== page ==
You must use Response.Redirect to redirect the user to the next page. Response.Redirect returns information to the browser instructing it to redirect to the indicated page. This round trip to the client browser writes the authentication cookie to the browser so it will be returned to the server on subsequent page requests. This cookie is what ASP.NET uses to determine if the user has been authenticated. If you use other mechanisms, such as Server.Transfer, the authentication cookie will not be written to the browser; this will result in the user being redirected back to the login page.

ASP.NET provides, in a single method call (the RedirectFromLoginPage method of the FormsAuthentication class), the ability to create the authentication cookie, add it to the cookie collection, and redirect the user back to the original page. By default, this will redirect the user to default.aspx. If your site uses a different home page, set the defaultUrl attribute of the <forms> element to the required filename.


No other code is required. In other words, by using the code (without adding code to each page, as is required in classic ASP), access to all of the pages in your application is restricted to logged-in users.

So how does ASP.NET do this so easily? When your application is configured to use Forms authentication, ASP.NET looks for the cookie defined by the name attribute of the <forms> element in web.config for every page requested from your application. If the cookie does not exist, ASP.NET will assume the user is not logged in and will redirect the user to the page defined by the loginUrl attribute. If the cookie does exist, ASP.NET will assume the user is authenticated and pass the request on to the requesting page. In addition, when the cookie exists, ASP.NET will create a user principal object with the information found in the authentication cookie. The user principal object (or principal object for short) represents the security context under which code is running. This information is available to your application by accessing the User object in the current context. To get the username you added to the authentication cookie, use the line of code shown here:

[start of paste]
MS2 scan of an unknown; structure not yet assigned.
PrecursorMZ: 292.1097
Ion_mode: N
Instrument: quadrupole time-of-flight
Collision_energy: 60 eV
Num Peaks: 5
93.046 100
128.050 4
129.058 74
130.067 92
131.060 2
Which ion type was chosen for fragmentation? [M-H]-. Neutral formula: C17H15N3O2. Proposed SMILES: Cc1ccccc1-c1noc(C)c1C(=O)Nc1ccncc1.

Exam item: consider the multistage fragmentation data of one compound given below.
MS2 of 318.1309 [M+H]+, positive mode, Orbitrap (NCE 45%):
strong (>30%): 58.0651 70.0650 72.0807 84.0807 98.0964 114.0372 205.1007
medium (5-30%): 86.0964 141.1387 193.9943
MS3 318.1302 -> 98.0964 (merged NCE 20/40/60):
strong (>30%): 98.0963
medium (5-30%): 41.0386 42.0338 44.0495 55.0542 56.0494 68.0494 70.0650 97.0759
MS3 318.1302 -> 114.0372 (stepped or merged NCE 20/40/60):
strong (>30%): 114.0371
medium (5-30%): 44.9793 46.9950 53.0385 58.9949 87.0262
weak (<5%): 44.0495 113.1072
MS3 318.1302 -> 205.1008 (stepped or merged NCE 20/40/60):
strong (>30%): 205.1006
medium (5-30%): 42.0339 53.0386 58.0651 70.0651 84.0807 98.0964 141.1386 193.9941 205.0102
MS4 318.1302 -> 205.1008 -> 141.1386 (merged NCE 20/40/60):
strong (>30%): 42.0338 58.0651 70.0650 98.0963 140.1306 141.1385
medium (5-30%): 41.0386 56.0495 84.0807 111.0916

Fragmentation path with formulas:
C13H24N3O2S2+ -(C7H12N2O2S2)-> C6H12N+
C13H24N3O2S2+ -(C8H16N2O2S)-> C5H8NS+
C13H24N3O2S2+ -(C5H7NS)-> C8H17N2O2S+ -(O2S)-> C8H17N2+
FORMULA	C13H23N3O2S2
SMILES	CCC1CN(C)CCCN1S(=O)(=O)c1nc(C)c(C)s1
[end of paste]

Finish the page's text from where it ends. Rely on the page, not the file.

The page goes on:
userName = Context.User.Identity.Name

userName = Context.User.Identity.Name;

Applications that provide the ability to log inparticularly those that provide the ability to persist the information on the client machine to eliminate the need to log in on subsequent visitsshould provide the ability to log out. In this context, logging out destroys the authentication cookie on the client machine, which requires the user to log in again to gain access to your application. This can be accomplished with the line of code shown here:

 

FormsAuthentication.SignOut()

FormsAuthentication.SignOut();

ASP.NET can provide security only for files mapped to the ASP.NET ISAPI DLL. By default, these are files with the extensions .asax, .ascx, .ashx, .asmx, .aspx, .axd, .vsdisco, .rem, .soap, .config, .cs, .csproj, .vb, .vbproj, .webinfo, .licx, and .resx. Any other file typessuch as .gif, .jpg, .txt, and .jsare not protected by ASP.NET security. If access to these file types must be restricted, they will have to be added to the list of file types processed by the ASP.NET ISAPI DLL. This can be done in the application configuration section of the IIS properties of your application. Requiring these file types to be processed by ASP.NET will affect performance of your application, because of the extra processing required for the images, text files, JavaScript, etc.


See Also

Recipe 9.3; MSDN documentation for IIS setup (search for "IIS authentication")